Welcome to Pseudopod!

You’ve found the world’s premier horror fiction podcast. Pseudopod brings you the best short horror in audio form, to take with you anywhere.

WARNING: This is a podcast of horror fiction. The stories presented here are intended to disturb. They are likely to contain death, graphic violence, explicit sex (including sexual violence), hate crimes, blasphemy, or other themes and images that hook deep into your psyche. We do not provide ratings or content warnings. We assume by your listening that you wish to be disturbed for your entertainment. If there are any themes that you cannot deal with in fiction, that are too strongly personal to you, please do not listen.

Pseudopod is for mature audiences only. Hardly any story on Pseudopod is suitable for children. We mean this very seriously.

Pseudopod 414: The Photographer’s Tale

by Daniel Mills.

“The Photographer’s Tale” was first published in Theaker’s Quarterly Fiction #36 in 2011 and later reprinted in The Mammoth Book of Best New Horror 23. It currently appears in the author’s 2014 collection The Lord Came at Twilight.

DANIEL MILLS is the author of Revenants: A Dream of New England (Chomu Press, 2011) and The Lord Came at Twilight (Dark Renaissance Books, 2014). His short fiction has appeared in various journals and anthologies including Black Static and Shadows & Tall Trees. He lives in Vermont. His website can be found at Daniel Mills.net.

Your reader is George Cleveland, who previously read Cell Call for PSEUDOPOD.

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“‘Shall we proceed?’ asked Arthur.

‘Of course,’ said Lowell, nodding. He had already prepared the collodion mixture and adjusted the lens. All that remained was to open the shutter. Taking up the flash box, he slipped his head under the cover and placed his eye against the viewfinder.

The powder vanished from Mrs. Whateley’s brow. In its place he noted the swelling of an under-skin bruise. As Lowell watched, horrified, the colors deepened and spread, leaching through flesh and tissue to collect in a series of purple bruises down the woman’s neck, creating the imprint of a man’s hand around her throat.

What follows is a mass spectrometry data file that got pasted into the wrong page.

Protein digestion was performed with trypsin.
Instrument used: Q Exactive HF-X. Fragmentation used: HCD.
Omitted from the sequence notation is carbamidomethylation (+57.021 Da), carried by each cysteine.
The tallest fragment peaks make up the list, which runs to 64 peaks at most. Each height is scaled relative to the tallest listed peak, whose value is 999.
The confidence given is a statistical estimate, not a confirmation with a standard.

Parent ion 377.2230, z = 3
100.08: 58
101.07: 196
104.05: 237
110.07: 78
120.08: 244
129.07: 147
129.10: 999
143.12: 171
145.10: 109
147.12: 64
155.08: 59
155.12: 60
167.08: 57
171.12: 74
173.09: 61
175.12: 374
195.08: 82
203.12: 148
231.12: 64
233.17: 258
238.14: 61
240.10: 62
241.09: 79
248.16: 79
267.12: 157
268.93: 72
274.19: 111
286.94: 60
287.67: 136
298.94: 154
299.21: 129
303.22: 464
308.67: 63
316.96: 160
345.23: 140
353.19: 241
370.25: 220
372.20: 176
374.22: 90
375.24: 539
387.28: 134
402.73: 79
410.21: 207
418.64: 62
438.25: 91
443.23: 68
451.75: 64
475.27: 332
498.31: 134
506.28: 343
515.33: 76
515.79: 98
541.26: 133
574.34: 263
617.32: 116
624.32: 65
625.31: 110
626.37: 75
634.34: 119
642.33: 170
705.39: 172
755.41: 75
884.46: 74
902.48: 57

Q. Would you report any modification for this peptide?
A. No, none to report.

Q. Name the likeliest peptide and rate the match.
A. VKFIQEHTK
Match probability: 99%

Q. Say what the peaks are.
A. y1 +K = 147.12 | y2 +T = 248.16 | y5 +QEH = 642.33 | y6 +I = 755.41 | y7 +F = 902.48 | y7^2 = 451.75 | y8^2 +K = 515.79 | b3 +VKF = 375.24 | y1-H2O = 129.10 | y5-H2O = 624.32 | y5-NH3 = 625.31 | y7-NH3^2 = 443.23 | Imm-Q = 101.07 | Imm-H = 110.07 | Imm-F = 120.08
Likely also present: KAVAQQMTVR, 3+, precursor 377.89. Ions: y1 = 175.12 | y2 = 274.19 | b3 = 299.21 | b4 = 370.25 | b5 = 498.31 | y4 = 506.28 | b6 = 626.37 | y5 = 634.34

Lowell’s stomach clenched. The air left his lungs, and he gasped for breath that would not come. She looked up at him then — perhaps only to wonder what was taking so long — and in her eyes he saw a silent suffering, such as he had once glimpsed in the eyes of another, and all at once, he understood everything.

Whateley had come to him seeking concealment. Like many clients, he wanted an image of false happiness, another mask for the violence and cruelty they both strove to hide — he with his airs and false benevolence and she with her daubs and powders. Mrs. Whateley gazed back at Lowell through the viewfinder, her eyes bloodshot, sightless.

He swallowed. ‘I’m—sorry,’ he said and withdrew from the hood. He stepped backward from the camera. ‘But I cannot go through with it.'”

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Artemis Rising

Between now and December 20, 2014, Pseudopod is accepting submissions of woman-authored horror fiction for ARTEMIS RISING, a month of audio fiction celebrating women in genre fiction, airing in February 2015.

What are you paying?

$100 for a full length story (2k words and over), $20 for flash (up to 1k words)

Who can submit?

Anyone who identifies as a woman, to whatever degree that they do. All non-binary folk are welcome.

Additionally, we strongly encourage submissions from people of backgrounds that have been historically underrepresented or excluded from traditional SF publishing, including, but not limited to, people of color, LGBTQ or non-binary gender people, persons with disabilities, members of religious minorities, and people from outside the United States. Our goal is to publish science fiction that reflects the diversity of the human race, so we strongly encourage submissions from these or any other underrepresented groups.

What can I submit?